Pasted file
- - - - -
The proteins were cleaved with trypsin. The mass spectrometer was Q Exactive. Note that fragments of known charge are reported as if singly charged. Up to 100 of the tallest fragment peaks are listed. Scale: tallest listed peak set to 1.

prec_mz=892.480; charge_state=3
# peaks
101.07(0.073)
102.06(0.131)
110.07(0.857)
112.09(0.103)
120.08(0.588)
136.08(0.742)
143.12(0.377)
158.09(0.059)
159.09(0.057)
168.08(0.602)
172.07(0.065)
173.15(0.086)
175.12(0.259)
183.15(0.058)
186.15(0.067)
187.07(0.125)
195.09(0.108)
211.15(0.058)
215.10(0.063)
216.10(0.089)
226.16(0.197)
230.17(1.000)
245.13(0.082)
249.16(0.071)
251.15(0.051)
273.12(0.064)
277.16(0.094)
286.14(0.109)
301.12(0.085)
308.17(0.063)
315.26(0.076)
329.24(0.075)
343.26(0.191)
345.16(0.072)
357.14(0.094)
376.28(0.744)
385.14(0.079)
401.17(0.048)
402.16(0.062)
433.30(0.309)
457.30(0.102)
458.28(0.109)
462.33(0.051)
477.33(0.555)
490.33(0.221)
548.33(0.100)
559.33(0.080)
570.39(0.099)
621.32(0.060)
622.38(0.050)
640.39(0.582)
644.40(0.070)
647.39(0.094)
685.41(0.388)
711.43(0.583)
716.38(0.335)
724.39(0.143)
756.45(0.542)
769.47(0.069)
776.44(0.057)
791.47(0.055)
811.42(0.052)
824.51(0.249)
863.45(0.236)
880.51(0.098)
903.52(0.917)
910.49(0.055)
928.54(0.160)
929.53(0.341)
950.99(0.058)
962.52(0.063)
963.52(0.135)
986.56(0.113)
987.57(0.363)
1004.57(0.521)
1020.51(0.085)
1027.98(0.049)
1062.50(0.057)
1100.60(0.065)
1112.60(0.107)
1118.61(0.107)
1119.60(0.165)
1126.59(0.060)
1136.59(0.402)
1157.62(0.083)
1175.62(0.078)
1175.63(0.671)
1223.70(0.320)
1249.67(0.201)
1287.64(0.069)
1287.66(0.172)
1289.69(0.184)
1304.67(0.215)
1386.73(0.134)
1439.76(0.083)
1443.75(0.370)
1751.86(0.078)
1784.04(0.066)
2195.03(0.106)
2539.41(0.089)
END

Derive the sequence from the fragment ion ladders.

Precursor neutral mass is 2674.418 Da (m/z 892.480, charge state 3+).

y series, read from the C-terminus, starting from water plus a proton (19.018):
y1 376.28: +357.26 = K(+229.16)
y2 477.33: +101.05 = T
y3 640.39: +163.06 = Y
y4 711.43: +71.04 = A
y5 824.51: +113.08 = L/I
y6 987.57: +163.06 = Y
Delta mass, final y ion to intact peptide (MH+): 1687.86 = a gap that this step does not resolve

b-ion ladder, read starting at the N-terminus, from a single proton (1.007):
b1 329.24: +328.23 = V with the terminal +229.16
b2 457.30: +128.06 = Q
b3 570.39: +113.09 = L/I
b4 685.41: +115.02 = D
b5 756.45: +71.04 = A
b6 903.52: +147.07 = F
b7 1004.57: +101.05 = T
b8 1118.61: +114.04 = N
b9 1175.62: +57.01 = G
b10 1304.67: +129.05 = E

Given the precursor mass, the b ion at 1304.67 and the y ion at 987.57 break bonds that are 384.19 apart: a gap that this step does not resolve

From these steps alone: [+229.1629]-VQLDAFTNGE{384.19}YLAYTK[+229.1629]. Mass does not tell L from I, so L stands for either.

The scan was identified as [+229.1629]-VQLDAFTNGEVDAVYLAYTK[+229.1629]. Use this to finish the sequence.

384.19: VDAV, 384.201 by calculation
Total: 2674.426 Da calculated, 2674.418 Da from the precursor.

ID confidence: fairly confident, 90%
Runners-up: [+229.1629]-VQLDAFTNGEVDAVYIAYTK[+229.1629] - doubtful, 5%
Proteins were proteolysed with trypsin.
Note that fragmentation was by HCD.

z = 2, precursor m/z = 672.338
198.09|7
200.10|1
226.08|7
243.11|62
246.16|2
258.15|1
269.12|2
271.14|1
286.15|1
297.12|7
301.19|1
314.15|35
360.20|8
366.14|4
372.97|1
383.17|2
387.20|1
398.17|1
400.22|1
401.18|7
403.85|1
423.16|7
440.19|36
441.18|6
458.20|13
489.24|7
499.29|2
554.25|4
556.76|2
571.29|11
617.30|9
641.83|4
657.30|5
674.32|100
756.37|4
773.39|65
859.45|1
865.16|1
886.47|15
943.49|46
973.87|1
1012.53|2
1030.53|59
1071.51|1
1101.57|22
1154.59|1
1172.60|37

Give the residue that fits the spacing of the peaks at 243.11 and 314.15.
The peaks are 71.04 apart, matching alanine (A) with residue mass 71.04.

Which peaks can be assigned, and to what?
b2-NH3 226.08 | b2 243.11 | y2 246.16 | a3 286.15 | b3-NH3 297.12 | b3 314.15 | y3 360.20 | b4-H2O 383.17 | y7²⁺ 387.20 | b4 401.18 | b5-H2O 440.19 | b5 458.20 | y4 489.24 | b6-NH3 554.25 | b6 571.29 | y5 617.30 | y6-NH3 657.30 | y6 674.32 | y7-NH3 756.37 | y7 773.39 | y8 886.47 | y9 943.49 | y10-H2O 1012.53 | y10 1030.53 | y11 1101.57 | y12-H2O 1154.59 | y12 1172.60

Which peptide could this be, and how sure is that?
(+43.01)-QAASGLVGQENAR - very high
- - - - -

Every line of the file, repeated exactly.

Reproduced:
The proteins were cleaved with trypsin. The mass spectrometer was Q Exactive. Note that fragments of known charge are reported as if singly charged. Up to 100 of the tallest fragment peaks are listed. Scale: tallest listed peak set to 1.

prec_mz=892.480; charge_state=3
# peaks
101.07(0.073)
102.06(0.131)
110.07(0.857)
112.09(0.103)
120.08(0.588)
136.08(0.742)
143.12(0.377)
158.09(0.059)
159.09(0.057)
168.08(0.602)
172.07(0.065)
173.15(0.086)
175.12(0.259)
183.15(0.058)
186.15(0.067)
187.07(0.125)
195.09(0.108)
211.15(0.058)
215.10(0.063)
216.10(0.089)
226.16(0.197)
230.17(1.000)
245.13(0.082)
249.16(0.071)
251.15(0.051)
273.12(0.064)
277.16(0.094)
286.14(0.109)
301.12(0.085)
308.17(0.063)
315.26(0.076)
329.24(0.075)
343.26(0.191)
345.16(0.072)
357.14(0.094)
376.28(0.744)
385.14(0.079)
401.17(0.048)
402.16(0.062)
433.30(0.309)
457.30(0.102)
458.28(0.109)
462.33(0.051)
477.33(0.555)
490.33(0.221)
548.33(0.100)
559.33(0.080)
570.39(0.099)
621.32(0.060)
622.38(0.050)
640.39(0.582)
644.40(0.070)
647.39(0.094)
685.41(0.388)
711.43(0.583)
716.38(0.335)
724.39(0.143)
756.45(0.542)
769.47(0.069)
776.44(0.057)
791.47(0.055)
811.42(0.052)
824.51(0.249)
863.45(0.236)
880.51(0.098)
903.52(0.917)
910.49(0.055)
928.54(0.160)
929.53(0.341)
950.99(0.058)
962.52(0.063)
963.52(0.135)
986.56(0.113)
987.57(0.363)
1004.57(0.521)
1020.51(0.085)
1027.98(0.049)
1062.50(0.057)
1100.60(0.065)
1112.60(0.107)
1118.61(0.107)
1119.60(0.165)
1126.59(0.060)
1136.59(0.402)
1157.62(0.083)
1175.62(0.078)
1175.63(0.671)
1223.70(0.320)
1249.67(0.201)
1287.64(0.069)
1287.66(0.172)
1289.69(0.184)
1304.67(0.215)
1386.73(0.134)
1439.76(0.083)
1443.75(0.370)
1751.86(0.078)
1784.04(0.066)
2195.03(0.106)
2539.41(0.089)
END

Derive the sequence from the fragment ion ladders.

Precursor neutral mass is 2674.418 Da (m/z 892.480, charge state 3+).

y series, read from the C-terminus, starting from water plus a proton (19.018):
y1 376.28: +357.26 = K(+229.16)
y2 477.33: +101.05 = T
y3 640.39: +163.06 = Y
y4 711.43: +71.04 = A
y5 824.51: +113.08 = L/I
y6 987.57: +163.06 = Y
Delta mass, final y ion to intact peptide (MH+): 1687.86 = a gap that this step does not resolve

b-ion ladder, read starting at the N-terminus, from a single proton (1.007):
b1 329.24: +328.23 = V with the terminal +229.16
b2 457.30: +128.06 = Q
b3 570.39: +113.09 = L/I
b4 685.41: +115.02 = D
b5 756.45: +71.04 = A
b6 903.52: +147.07 = F
b7 1004.57: +101.05 = T
b8 1118.61: +114.04 = N
b9 1175.62: +57.01 = G
b10 1304.67: +129.05 = E

Given the precursor mass, the b ion at 1304.67 and the y ion at 987.57 break bonds that are 384.19 apart: a gap that this step does not resolve

From these steps alone: [+229.1629]-VQLDAFTNGE{384.19}YLAYTK[+229.1629]. Mass does not tell L from I, so L stands for either.

The scan was identified as [+229.1629]-VQLDAFTNGEVDAVYLAYTK[+229.1629]. Use this to finish the sequence.

384.19: VDAV, 384.201 by calculation
Total: 2674.426 Da calculated, 2674.418 Da from the precursor.

ID confidence: fairly confident, 90%
Runners-up: [+229.1629]-VQLDAFTNGEVDAVYIAYTK[+229.1629] - doubtful, 5%
Proteins were proteolysed with trypsin.
Note that fragmentation was by HCD.

z = 2, precursor m/z = 672.338
198.09|7
200.10|1
226.08|7
243.11|62
246.16|2
258.15|1
269.12|2
271.14|1
286.15|1
297.12|7
301.19|1
314.15|35
360.20|8
366.14|4
372.97|1
383.17|2
387.20|1
398.17|1
400.22|1
401.18|7
403.85|1
423.16|7
440.19|36
441.18|6
458.20|13
489.24|7
499.29|2
554.25|4
556.76|2
571.29|11
617.30|9
641.83|4
657.30|5
674.32|100
756.37|4
773.39|65
859.45|1
865.16|1
886.47|15
943.49|46
973.87|1
1012.53|2
1030.53|59
1071.51|1
1101.57|22
1154.59|1
1172.60|37

Give the residue that fits the spacing of the peaks at 243.11 and 314.15.
The peaks are 71.04 apart, matching alanine (A) with residue mass 71.04.

Which peaks can be assigned, and to what?
b2-NH3 226.08 | b2 243.11 | y2 246.16 | a3 286.15 | b3-NH3 297.12 | b3 314.15 | y3 360.20 | b4-H2O 383.17 | y7²⁺ 387.20 | b4 401.18 | b5-H2O 440.19 | b5 458.20 | y4 489.24 | b6-NH3 554.25 | b6 571.29 | y5 617.30 | y6-NH3 657.30 | y6 674.32 | y7-NH3 756.37 | y7 773.39 | y8 886.47 | y9 943.49 | y10-H2O 1012.53 | y10 1030.53 | y11 1101.57 | y12-H2O 1154.59 | y12 1172.60

Which peptide could this be, and how sure is that?
(+43.01)-QAASGLVGQENAR - very high